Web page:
St Mary, Stoke by Nayland
www.suffolkchurches.co.uk - a journey through the churches of Suffolk
Perhaps only St Peter and St Paul at Lavenham has a grander exterior than this mighty ship. But Lavenham's setting is thoroughly domesticated. Here, in the wild hills above the Dedham Vale, St Mary lifts its great red tower to heaven, and nothing can compare with it.
John Constable loved this tower, and it appears several times in his paintings, not always in the right place. Simon Jenkins, in England's 1000 Best Churches, says that when the bells of Stoke-by-Nayland ring, all Suffolk stops to listen. All Essex too, perhaps, since this church is right on the border between the two counties.
St Mary is pretty much all of a piece, late in the 15th century, although there are some older bits, and a great deal of rather undistinguished 19th century work. But the glory of the church is the red brick tower, completed about 1470 and surmounted by stone spires, reminiscent of Bungay St Mary, away on Suffolk's northern borderland. There are fine views of this from many places, and from many miles away. Close to, it is immense. Stoke by Nayland is, after all, a small village rather than a town, and the setting of cottages only enhances the sense that this tower is enormous. The buttresses are laced with canopied image niches - how amazing it must have looked before the 16th century reformers removed all the statues! Tendring and Howard shields flag up the dead people we'll meet inside.
On the north side there is a dinky little Tudor porch (although it would be rather more imposing against a smaller church), but the south porch, which is the main entrance, is rather more of a curiosity. It was entirely refaced by the Victorians, and at first sight you might even think it 19th century, but the windows and bosses in the vaulting reveal to be one of the earliest parts of the church, an early 14th century addition to the building that was then replaced in the late 15th century. There are two storeys, and the parish library is still kept in the upper one. The bosses include an Annunciation scene and a grinning devil.
But a serious distraction from the
vaulting is straight ahead. St Mary has the best set of
medieval doors in Suffolk. The figures are remarkable.
They stand proud of Gothic turrets and arches. They seem
to represent a Tree of Jesse, effectively Christ's family
tree, with Mary at the top and ancestors back into Old
Testament times beneath. I think the figures in the
border are disciples and apostles - in which case I could
identify St Paul with his sword (although it might be St
Bartholomew with his flencing knife) and St John the
Evangelist. Medieval doors haven't survived at all widely
in East Anglia, and it is exciting to see them at such
Looking up, several 15th century corbels survived the Victorian restoration. One on the northside shows a ram caught in a thicket from the Abraham and Isaac story, and opposite it is a pelican in her piety. The splendid glass in the west window is by the O'Connors, and it may detain you for a moment, but eventually you must turn eastwards into the full drama of the long arcades stretching away like an avenue in a forest. Of course, from here you can see that St Mary is all pretty much all fully restored, but it is done well, it is well-kept and well-used. Still, you can't help thinking that the minister has a better view than the congregation. The north aisle chapel, now set out for weekday services and private prayer, was an early 14th century chantry chapel for the Peyton family, predating the rest of the church. A little ikon sits above the simple altar.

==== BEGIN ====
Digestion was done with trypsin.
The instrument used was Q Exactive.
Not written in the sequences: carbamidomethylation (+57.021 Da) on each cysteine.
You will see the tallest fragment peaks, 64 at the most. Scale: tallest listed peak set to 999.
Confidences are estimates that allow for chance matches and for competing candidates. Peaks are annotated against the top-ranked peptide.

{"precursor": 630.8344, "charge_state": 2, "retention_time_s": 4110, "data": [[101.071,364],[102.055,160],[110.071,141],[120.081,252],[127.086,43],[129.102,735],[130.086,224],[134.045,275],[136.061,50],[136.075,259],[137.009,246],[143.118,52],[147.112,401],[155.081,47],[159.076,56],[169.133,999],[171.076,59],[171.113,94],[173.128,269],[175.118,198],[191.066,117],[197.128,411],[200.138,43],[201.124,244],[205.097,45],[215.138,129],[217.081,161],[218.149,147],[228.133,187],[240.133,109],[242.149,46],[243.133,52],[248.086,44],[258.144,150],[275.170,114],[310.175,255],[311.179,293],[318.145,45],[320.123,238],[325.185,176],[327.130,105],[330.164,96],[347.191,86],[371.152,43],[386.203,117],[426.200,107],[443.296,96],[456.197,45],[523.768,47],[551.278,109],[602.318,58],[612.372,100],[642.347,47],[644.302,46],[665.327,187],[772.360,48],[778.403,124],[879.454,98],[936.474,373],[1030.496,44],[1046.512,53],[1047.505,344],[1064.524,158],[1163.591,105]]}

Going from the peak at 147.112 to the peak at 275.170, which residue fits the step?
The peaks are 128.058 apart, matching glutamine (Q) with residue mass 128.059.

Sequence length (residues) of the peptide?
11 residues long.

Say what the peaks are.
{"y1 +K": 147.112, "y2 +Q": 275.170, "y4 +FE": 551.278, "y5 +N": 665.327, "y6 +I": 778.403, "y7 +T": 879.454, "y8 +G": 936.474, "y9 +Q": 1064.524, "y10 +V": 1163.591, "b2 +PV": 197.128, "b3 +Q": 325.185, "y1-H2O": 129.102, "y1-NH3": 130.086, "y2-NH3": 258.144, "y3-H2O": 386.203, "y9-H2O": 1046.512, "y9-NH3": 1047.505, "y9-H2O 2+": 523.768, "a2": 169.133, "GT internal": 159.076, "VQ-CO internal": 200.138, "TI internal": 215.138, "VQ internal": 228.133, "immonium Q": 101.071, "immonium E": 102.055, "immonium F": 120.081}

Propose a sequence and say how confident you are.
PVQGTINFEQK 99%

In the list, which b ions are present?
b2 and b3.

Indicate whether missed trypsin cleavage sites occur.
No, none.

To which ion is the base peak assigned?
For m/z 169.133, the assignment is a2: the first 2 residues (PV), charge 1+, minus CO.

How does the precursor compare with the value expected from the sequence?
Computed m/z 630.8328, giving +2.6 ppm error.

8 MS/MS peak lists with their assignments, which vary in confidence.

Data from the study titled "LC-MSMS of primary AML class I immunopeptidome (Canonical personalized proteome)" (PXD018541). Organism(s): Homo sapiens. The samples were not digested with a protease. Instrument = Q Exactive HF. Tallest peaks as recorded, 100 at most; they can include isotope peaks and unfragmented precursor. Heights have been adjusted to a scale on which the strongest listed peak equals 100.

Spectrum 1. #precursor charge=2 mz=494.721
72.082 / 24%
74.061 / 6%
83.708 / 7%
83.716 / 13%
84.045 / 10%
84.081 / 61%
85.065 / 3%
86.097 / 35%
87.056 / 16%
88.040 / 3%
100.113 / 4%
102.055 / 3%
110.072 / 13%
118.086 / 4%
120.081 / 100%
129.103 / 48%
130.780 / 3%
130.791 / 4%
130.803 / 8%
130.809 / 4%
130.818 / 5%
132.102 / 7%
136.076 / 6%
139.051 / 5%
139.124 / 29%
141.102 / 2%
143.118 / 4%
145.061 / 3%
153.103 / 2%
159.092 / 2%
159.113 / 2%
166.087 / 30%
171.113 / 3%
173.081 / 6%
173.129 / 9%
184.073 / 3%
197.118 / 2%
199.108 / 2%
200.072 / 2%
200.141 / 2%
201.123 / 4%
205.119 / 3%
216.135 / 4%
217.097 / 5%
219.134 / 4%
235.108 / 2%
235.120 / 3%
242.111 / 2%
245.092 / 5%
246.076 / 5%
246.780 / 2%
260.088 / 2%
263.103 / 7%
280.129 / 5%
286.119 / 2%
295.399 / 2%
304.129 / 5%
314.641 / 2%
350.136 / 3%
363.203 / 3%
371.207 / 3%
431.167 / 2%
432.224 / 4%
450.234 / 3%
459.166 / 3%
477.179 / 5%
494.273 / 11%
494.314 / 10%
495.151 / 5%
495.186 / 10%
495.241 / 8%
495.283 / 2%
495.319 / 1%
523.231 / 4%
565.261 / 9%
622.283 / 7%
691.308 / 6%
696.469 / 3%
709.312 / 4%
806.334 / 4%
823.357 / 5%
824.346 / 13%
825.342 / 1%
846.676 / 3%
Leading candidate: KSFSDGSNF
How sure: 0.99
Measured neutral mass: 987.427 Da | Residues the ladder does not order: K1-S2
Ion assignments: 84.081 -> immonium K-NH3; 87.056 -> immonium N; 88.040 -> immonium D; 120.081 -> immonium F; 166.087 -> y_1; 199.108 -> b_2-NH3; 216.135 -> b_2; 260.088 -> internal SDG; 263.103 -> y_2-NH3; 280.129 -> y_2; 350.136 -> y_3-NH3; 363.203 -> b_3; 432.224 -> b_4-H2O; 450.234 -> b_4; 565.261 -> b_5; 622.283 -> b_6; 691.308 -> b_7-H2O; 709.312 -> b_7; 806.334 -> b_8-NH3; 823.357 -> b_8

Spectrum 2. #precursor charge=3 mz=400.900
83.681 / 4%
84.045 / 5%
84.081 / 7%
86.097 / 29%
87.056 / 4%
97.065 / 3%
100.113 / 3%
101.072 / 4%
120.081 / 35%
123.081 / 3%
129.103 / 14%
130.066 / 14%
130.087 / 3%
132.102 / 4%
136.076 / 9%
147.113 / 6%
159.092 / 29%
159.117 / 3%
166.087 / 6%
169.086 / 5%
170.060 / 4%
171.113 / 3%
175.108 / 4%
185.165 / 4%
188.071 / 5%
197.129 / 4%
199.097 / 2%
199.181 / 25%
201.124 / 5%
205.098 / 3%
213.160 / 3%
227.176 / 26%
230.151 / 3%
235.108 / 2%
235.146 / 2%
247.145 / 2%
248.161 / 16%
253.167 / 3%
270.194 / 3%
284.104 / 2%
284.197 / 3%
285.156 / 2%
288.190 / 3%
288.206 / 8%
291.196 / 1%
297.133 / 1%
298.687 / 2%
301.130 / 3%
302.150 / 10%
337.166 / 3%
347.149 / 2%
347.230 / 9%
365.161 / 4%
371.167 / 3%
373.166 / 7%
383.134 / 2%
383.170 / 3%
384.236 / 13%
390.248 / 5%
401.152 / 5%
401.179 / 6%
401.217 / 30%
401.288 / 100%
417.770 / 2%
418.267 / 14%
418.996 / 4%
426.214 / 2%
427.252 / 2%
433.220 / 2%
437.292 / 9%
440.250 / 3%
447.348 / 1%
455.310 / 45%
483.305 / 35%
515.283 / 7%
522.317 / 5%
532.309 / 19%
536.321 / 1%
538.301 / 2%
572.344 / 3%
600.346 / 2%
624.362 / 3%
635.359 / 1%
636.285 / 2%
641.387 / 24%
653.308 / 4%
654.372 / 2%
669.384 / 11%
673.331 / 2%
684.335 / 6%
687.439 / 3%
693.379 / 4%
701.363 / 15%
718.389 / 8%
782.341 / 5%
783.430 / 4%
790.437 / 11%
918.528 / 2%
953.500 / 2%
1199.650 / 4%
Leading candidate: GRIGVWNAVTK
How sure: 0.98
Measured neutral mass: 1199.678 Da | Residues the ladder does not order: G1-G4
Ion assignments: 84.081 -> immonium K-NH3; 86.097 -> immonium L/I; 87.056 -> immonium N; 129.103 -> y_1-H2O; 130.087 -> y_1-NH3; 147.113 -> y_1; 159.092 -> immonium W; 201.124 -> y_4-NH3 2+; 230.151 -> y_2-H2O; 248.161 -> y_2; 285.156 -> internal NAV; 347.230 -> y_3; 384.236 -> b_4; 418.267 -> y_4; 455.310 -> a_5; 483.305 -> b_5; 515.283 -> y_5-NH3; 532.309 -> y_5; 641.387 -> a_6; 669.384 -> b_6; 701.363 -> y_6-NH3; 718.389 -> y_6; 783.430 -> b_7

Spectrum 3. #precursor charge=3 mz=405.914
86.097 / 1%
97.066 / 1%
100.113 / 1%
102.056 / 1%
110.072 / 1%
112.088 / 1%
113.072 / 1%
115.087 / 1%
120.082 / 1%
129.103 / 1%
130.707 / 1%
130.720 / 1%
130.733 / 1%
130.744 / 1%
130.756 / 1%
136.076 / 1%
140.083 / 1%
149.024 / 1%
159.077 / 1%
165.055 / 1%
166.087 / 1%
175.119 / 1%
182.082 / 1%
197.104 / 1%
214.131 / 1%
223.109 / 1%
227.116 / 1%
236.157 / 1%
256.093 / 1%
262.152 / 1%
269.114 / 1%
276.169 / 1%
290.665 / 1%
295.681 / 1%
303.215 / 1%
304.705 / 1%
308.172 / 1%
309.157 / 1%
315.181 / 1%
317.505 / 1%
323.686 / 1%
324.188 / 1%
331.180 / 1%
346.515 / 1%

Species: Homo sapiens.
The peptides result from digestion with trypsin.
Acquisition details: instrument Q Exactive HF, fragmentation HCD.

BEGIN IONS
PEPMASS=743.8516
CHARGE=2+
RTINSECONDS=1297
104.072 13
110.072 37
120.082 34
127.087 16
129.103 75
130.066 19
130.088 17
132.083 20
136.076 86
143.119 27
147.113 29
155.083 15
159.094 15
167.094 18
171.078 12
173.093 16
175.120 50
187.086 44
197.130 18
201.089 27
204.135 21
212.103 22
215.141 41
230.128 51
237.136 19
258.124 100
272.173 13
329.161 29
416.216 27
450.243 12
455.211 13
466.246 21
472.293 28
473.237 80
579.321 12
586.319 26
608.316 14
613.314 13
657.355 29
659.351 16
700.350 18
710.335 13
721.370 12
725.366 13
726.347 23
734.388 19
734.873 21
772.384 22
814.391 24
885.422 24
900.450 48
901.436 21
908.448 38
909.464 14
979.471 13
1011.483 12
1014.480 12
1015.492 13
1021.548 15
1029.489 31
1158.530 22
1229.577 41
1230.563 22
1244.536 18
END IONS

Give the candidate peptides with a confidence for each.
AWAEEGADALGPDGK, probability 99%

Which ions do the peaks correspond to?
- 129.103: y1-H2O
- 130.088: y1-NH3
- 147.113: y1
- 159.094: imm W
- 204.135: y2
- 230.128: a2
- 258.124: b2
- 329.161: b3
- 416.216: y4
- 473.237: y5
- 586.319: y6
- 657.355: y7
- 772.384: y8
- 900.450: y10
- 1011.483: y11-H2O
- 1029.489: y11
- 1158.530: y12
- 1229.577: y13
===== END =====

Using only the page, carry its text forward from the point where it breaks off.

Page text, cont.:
You step into a chancel which is full of colour in contrast with the high white light of the nave. Most of the glass is by JB Capronnier of Brussels, not something you'd wish on every church but it adds some particular character here. This end of the church is home to two large memorials, one in the south chancel chapel and the other in the north chancel chapel. The one to the south is to Lady Anne Windsor, originally one of the Waldegraves who we have met at Bures, who died in 1615. Her alabaster effigy lies between her two daughters who kneel at her head and her son at her feet. Across the chancel lies Sir Francis Mannock, 1634. His memorial is believed to be by Nicholas Stone. The Mannocks were a recusant family of Giffords Hall, who were responsible for the survival of the old faith throughout the penal years at Withermarsh Green, where a small and remote Catholic church still survives.
Curiously, Sir Francis's wife
Dorothea does not lie with him, but under a brass set in
the floor not far away. It is offset by an architectural
niche. Mortlock thought Stone may have been responsible
for this as well, and it certainly suggests that the
Renaissance did not entirely bypass protestant England.
There are several other brasses, including a substantial
one near the priest door to Sir William Tendring, one of
the donors of the 15th century rebuilding, a jolly little
lion at his feet. A chrysom child is incised on a nearby
ledger stone. Tendring's grim-faced wife Katherine lies
nearby, and Mortlock points out how remarkable it is to
see a figure of this period wearing rings.
Simon Knott, September 2018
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